Persian astronomers in the 10th century first documented the Andromeda galaxy using nothing but the naked human eye. They called it the "little cloud" and since then our nearest galactic neighbour has been captured countless times by the most advanced telescopes.
But nothing quite matches this picture released by the European Space Agency. It is a composite image made from radiation at different ends of the electromagnetic spectrum and gathered almost simultaneously by two observatories in space.
The infrared radiation, shown in orange, was captured by the Herschel space telescope and emanates from the dust clouds that form concentric circles within the galaxy where new stars are forming. The blue points of light are x-rays detected by the XMM-Newton observatory, typically from stars at the end of their life.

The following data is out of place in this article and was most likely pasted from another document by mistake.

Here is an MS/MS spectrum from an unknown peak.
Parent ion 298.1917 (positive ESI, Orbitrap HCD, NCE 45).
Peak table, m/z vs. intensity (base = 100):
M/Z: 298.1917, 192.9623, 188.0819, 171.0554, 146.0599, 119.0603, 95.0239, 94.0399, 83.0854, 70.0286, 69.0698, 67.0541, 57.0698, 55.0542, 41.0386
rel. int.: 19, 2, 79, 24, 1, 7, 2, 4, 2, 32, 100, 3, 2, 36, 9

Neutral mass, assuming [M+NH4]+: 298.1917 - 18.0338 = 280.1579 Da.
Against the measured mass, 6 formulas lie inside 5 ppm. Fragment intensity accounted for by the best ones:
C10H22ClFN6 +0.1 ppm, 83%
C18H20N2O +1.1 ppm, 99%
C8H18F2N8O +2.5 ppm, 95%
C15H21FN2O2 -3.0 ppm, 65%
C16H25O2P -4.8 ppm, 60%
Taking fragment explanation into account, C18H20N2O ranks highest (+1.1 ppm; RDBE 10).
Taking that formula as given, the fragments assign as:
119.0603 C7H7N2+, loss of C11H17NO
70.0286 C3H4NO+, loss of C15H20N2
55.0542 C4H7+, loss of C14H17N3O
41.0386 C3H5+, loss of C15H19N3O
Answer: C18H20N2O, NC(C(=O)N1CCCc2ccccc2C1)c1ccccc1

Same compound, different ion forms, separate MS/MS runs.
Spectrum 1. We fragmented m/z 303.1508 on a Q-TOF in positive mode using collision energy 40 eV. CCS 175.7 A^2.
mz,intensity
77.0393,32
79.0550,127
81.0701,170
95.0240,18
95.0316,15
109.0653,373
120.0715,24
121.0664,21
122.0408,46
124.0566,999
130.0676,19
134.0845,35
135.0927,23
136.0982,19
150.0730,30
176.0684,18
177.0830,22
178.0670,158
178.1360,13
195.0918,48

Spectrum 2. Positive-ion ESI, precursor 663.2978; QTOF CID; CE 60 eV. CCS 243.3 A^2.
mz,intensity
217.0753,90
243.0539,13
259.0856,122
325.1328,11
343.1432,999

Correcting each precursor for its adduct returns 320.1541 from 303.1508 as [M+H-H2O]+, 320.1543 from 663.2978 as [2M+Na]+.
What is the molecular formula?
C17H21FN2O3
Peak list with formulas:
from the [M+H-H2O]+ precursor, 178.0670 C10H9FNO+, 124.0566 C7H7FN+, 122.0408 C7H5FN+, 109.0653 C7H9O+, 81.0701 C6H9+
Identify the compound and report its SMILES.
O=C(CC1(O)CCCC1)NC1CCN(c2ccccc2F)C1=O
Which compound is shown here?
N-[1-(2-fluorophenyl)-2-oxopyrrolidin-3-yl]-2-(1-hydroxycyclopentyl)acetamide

Here, stars are being born as gravity draws cosmic dust into a dense fireball that triggers nuclear fusion and the release of light - the moment when a star begins to shine. The image shows rings of star-forming dust. Blue points of light come from the shockwaves of exploded stars or stars that have become locked together in a gravitational fight to the death. In these deadly embraces, one star has already died and is pulling gas from its still-living companion.